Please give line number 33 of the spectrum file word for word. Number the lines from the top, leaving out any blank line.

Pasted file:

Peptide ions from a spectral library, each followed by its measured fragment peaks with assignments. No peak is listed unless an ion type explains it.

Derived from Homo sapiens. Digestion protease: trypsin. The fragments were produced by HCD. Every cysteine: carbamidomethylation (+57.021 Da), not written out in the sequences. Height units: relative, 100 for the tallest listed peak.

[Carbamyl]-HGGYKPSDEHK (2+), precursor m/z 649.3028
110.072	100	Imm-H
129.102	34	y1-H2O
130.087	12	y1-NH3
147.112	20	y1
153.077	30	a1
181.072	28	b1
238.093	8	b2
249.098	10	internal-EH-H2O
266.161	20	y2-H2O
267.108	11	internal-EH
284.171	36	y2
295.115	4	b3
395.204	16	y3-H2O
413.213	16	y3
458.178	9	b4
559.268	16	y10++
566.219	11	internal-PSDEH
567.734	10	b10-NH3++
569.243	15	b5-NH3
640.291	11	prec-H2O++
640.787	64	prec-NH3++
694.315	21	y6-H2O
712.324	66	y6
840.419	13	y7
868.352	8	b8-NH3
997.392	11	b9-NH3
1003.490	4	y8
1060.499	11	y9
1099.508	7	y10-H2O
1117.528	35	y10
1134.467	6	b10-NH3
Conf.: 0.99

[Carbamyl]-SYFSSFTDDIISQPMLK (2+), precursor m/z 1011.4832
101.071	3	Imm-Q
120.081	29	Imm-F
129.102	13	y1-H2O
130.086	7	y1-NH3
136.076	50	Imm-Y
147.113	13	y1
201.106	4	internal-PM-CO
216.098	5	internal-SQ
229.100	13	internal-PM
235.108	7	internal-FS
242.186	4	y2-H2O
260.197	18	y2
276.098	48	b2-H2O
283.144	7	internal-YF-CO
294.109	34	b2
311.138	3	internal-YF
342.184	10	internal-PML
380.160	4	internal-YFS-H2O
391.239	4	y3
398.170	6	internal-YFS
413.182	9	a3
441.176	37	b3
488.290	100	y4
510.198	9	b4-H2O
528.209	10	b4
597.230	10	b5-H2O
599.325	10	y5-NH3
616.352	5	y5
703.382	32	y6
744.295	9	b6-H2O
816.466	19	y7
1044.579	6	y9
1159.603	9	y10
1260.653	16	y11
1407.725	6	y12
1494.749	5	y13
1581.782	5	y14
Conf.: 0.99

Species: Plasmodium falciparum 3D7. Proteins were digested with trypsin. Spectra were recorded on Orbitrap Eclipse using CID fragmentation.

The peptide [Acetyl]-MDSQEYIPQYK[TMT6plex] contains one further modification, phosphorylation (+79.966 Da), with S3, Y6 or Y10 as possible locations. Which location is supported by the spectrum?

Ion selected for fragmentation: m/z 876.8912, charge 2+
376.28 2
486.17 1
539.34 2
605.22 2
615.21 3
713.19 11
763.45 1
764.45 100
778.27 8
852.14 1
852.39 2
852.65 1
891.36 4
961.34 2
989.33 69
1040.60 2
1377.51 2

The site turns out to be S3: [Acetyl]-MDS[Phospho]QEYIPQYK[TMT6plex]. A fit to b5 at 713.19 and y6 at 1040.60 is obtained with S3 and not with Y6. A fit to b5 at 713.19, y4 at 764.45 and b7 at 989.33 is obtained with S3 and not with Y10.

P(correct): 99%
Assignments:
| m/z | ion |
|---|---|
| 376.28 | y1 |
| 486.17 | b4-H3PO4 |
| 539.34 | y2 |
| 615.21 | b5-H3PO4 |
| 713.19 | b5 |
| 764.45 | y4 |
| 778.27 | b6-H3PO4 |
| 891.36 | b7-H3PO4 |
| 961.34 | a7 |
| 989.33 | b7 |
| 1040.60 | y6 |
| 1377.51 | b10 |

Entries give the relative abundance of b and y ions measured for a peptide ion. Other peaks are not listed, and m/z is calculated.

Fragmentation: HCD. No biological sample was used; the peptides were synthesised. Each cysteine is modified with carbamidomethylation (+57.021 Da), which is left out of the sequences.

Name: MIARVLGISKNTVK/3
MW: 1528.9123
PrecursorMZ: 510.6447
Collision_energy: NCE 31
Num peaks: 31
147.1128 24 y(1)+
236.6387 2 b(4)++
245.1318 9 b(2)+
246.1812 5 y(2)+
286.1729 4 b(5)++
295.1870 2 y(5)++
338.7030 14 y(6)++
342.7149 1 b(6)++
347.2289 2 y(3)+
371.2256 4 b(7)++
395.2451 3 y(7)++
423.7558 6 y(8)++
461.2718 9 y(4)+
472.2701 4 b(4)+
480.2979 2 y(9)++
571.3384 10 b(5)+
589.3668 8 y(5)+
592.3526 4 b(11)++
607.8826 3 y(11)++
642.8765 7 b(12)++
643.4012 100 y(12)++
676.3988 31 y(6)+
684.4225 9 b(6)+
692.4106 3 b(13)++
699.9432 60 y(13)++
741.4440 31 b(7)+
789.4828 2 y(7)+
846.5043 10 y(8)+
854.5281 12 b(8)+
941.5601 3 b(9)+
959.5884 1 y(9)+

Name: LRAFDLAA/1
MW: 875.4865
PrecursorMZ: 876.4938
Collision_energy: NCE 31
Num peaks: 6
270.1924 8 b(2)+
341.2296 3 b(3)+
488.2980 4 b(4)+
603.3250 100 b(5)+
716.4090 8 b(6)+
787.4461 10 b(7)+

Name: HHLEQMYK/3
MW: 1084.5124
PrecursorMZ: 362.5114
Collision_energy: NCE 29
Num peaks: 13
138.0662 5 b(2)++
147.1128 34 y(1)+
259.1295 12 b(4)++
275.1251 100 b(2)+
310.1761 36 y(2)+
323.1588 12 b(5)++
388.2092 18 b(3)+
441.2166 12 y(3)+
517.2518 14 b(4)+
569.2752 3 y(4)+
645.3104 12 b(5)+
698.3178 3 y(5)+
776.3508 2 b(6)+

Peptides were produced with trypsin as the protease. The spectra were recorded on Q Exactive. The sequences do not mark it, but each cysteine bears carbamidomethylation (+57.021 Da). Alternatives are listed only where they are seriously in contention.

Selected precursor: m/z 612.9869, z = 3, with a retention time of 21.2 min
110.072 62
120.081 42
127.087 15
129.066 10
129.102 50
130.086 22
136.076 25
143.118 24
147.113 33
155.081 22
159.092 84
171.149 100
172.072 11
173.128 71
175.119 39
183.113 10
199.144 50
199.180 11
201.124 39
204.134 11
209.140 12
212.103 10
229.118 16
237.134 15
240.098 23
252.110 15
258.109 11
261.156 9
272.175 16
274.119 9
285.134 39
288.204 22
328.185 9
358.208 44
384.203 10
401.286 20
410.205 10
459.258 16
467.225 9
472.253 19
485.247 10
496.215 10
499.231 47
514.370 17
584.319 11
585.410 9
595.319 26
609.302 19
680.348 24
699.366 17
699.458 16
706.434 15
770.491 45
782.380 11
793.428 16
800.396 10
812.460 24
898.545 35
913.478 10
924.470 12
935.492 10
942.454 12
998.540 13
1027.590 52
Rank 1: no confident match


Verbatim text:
1117.528	35	y10